I almost didn't dare to write this post, for fear of the demonization of that befalls those who disagree, and that fear is alien to me... That I feel it now worries me almost as much as that Russian law.


Offline Avis habilis

Re: Moving the Winter Olympics...
« Reply #47 on: August 14, 2013, 07:18:50 AM »
From what I read, it seems repeated that athletes and guests of the Olympics will be safe from arrest.
Nope.

I almost didn't dare to write this post, for fear of the demonization of that befalls those who disagree, and that fear is alien to me... That I feel it now worries me almost as much as that Russian law.
I'm gonna go out on a limb & say the threat of being scolded online is pretty tepid compared the threat of ending up in a Russian jail for the crime of kissing your loved one in public.
« Last Edit: August 14, 2013, 07:25:07 AM by Avis habilis »

Offline Imogen

Re: Moving the Winter Olympics...
« Reply #48 on: August 14, 2013, 08:10:48 AM »
Nope.
I'm gonna go out on a limb & say the threat of being scolded online is pretty tepid compared the threat of ending up in a Russian jail for the crime of kissing your loved one in public.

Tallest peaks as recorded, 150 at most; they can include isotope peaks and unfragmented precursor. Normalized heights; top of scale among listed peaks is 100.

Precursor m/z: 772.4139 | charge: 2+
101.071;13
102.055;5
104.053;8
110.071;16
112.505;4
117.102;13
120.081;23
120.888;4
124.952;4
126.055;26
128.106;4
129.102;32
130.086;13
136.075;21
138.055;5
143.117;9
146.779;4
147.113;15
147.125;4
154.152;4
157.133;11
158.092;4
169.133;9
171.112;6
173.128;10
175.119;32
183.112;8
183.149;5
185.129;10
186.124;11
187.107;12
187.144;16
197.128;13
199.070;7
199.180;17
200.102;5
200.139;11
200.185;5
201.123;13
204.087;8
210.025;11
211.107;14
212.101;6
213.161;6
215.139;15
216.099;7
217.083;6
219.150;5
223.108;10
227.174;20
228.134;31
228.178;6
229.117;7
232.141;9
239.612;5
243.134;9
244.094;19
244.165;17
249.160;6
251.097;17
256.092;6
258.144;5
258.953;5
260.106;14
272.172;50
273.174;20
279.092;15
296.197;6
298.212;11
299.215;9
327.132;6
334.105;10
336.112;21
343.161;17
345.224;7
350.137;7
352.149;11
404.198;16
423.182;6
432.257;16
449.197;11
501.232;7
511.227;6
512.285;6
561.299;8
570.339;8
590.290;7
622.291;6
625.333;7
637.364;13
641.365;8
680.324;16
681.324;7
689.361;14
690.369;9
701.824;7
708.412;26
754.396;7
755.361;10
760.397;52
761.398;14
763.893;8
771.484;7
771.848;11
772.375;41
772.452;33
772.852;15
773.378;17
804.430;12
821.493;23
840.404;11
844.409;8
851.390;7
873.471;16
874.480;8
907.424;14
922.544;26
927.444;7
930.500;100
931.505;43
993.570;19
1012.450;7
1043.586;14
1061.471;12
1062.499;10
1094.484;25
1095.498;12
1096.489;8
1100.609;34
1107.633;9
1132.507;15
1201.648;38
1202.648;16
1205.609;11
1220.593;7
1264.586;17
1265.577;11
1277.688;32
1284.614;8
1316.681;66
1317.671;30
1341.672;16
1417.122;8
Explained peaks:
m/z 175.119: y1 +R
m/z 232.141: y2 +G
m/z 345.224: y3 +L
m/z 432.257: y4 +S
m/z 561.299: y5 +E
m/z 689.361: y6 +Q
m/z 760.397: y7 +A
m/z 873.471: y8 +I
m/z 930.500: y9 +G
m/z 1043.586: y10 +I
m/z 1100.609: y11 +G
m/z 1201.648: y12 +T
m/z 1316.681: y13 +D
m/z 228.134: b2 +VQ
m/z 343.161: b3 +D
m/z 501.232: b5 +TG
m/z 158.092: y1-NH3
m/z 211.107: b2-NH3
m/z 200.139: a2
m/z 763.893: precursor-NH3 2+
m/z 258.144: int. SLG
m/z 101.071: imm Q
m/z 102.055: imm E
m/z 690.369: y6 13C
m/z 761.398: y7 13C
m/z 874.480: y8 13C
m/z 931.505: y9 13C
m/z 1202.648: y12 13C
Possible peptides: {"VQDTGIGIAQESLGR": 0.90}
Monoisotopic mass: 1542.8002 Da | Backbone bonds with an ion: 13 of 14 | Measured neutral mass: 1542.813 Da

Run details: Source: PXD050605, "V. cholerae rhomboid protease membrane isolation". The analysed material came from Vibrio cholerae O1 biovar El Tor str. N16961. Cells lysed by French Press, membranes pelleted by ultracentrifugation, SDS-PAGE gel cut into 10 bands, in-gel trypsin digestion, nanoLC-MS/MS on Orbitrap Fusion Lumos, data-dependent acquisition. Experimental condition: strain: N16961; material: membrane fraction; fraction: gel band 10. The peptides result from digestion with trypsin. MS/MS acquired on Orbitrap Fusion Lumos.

Pardon me. I should have said "should be safe from arrest providing they don't engage in propaganda activities".

Again, no official report has mentioned that athletes or guests will be arrested and send to jail for kissing a loved one in public.

Quote
"People of nontraditional sexual orientations can take part in the competitions and all other events at the Games unhindered, without any fear for their safety whatsoever."

We seem so ready to believe the fear-inspiring messages from the media, but when reassurances are given.. nothing seems enough.

And Avis, nice touch in justifying my fear in posting my take on this.

Offline Ephiral

  • The Firebrand Logica | Gender Ninja | Their Toy
  • Liege
  • Enchanter
  • *
  • Join Date: Feb 2013
  • Location: In between the lines, outside of the law, underneath the veil